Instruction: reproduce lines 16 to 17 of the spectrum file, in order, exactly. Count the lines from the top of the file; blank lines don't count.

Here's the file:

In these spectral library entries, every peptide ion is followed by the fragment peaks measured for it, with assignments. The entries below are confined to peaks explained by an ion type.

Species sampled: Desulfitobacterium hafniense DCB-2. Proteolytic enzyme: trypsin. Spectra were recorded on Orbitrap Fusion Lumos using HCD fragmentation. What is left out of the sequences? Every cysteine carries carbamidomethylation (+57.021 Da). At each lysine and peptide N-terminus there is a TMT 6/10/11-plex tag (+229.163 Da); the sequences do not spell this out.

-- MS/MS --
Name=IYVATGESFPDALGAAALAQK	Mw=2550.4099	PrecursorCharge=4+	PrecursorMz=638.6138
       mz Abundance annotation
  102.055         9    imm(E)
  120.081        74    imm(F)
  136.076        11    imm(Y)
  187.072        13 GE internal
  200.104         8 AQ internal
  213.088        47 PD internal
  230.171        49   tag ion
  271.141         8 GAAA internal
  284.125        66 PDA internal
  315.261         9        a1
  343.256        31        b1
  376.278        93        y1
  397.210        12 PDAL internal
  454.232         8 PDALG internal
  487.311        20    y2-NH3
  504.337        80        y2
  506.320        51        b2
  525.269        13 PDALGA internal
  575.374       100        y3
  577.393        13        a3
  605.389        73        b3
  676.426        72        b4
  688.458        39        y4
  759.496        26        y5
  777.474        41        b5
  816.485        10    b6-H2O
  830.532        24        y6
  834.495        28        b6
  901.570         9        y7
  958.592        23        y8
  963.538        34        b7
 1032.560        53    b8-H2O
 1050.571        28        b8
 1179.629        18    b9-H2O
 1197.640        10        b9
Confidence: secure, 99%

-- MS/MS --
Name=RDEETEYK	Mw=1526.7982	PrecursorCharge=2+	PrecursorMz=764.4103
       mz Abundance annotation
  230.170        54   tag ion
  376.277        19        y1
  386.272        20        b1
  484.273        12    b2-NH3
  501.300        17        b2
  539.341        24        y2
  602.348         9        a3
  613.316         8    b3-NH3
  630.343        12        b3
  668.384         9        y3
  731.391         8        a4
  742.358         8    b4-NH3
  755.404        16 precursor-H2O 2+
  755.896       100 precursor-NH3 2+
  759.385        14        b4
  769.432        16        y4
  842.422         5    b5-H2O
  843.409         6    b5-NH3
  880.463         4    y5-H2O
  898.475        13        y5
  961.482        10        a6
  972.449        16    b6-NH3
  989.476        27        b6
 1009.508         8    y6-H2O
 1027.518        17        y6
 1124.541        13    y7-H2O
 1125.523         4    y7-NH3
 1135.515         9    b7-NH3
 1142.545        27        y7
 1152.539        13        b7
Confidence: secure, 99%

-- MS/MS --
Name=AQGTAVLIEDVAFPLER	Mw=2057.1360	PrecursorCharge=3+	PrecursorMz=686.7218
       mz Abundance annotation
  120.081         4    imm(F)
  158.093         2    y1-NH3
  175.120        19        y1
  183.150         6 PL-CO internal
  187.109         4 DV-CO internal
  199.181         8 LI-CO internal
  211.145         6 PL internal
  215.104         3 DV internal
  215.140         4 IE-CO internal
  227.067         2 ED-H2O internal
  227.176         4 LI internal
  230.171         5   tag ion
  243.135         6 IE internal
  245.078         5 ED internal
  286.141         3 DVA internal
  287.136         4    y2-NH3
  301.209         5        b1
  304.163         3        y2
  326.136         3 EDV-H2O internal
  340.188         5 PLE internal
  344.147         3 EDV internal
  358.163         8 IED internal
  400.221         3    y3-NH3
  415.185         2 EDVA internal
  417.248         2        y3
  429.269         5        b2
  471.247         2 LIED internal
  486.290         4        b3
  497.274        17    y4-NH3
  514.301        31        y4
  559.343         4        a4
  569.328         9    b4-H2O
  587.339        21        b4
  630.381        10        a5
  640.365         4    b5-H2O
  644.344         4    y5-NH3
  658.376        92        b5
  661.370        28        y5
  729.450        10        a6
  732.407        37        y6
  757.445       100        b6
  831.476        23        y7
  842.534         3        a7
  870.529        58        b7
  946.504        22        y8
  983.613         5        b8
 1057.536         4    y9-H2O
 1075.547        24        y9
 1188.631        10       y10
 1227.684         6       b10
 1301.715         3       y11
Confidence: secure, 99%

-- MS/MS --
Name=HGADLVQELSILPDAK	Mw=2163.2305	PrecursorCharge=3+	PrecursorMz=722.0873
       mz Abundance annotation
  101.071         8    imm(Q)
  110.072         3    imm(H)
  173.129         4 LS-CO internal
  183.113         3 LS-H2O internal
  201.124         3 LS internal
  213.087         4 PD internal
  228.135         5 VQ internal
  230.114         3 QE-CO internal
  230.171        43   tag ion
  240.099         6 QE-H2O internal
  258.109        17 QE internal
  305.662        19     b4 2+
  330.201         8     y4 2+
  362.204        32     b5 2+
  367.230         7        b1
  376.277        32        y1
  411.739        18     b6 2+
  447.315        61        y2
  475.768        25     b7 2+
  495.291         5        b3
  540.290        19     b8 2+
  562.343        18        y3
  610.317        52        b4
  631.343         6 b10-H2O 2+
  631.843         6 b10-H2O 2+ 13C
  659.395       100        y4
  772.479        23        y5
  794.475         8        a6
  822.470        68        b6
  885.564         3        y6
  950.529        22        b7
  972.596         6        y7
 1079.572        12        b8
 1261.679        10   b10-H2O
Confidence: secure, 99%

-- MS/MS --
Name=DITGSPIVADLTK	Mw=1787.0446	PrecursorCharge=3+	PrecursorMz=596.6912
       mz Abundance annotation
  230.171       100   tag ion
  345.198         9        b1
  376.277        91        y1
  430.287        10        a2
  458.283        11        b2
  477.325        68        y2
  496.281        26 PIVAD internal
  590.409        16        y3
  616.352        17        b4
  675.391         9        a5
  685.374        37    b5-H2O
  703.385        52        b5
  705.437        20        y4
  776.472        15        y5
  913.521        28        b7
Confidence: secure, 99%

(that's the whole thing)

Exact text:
  343.256        31        b1
  376.278        93        y1